Building collapse exposes underbelly of planning in Himachal Pardesh

The Asian Age.  | Tanveer Thakur

India, All India

Unplanned growth has reached even the remote corners of the state which sits on a time bomb.

Rescue and relief work underway as a building collapsed on Sunday evening after heavy rain in Solan district. (Photo: PTI)

Solan: The recent tragedy in Solan of Himachal Pardesh where 17 Army jawans were killed after a building collapsed, has once exposed the underbelly of planning in the hill state.

The state had many beautiful towns developed by the British. However, it has ruined all of them. Unplanned growth has reached even the remote corners of the state which sits on a time bomb. Any natural disaster could cause a heavy loss here. Lack of uniform policy and political considerations have cost the state heavily.   

Himachal was Considered role model for hill states thanks to Britishers developed many of its towns. The countryside was also dotted with hilly architecture using local material, keeping in mind the ecological conditions of the state. However, as Himachal got a full statehood, housing and urban planning were hit hard.   

There are around 15,000 illegal buildings in the state at present. Nothing has changed even after the Supreme Court had ordered demolition of 13 hotels in Kasauli for violations of Town and Country Planning laws. A woman town and country planner was shot dead by one such man who had constructed a six-storey guesthouse illegally.

Thirty-eight Manali hotels were issued notices by the National Green Tribunal (NGT). There were similar violations in Dharamshala and Shimla, but the state government took action only on those hotels and resorts that figured in the list of the Supreme Court and NGT.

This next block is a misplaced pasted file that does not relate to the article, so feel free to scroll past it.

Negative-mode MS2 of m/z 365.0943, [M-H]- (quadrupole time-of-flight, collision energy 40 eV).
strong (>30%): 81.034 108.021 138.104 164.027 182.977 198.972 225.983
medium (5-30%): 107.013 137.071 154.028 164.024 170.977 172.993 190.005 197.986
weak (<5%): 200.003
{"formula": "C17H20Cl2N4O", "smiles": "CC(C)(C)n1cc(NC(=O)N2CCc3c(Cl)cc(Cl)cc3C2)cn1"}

There are thousands of illegal structures in the state that pose a threat to the lives of the people besides threatening the ecology. The state government is doing nothing because of political reasons.

There are 12,694 illegal structures in Himachal Pradesh and the state government wanted to regularise them under the Town and Country Planning Regularisation Amendment Act-2017. According to experts, the state needs to adopt evaluation of under stratum before construction, action against government laxity and penalising errant individuals.

The former mayor of Shimla, Sanjay Chauhan, said, “One needs to look at things since 1977 when an interim development plan for almost the entire state came into being and was implemented in 1979. For the last 40 years, it has not been finalised.”

He added, “This interim plan has seen several changes depending on what suits the government, bureaucrats and builders.”  To give a free run to politicians, officials and builders the peripheral villages were brought out of the Act’s ambit, which caused ecology adversely, Mr Chauhan said. Around 90 per cent of the buildings, primarily residential, flouted rules on safe construction, concluded a CAG report.

“There needs to be a solid policy as per the scientific specifications for construction in the state and more importantly it needs to be implemented strictly all over the state. Presently, the common man who abides by rules suffers and the mafia and people who bypass the rules flourish,” feels Mohan Sharma an activist from Solan.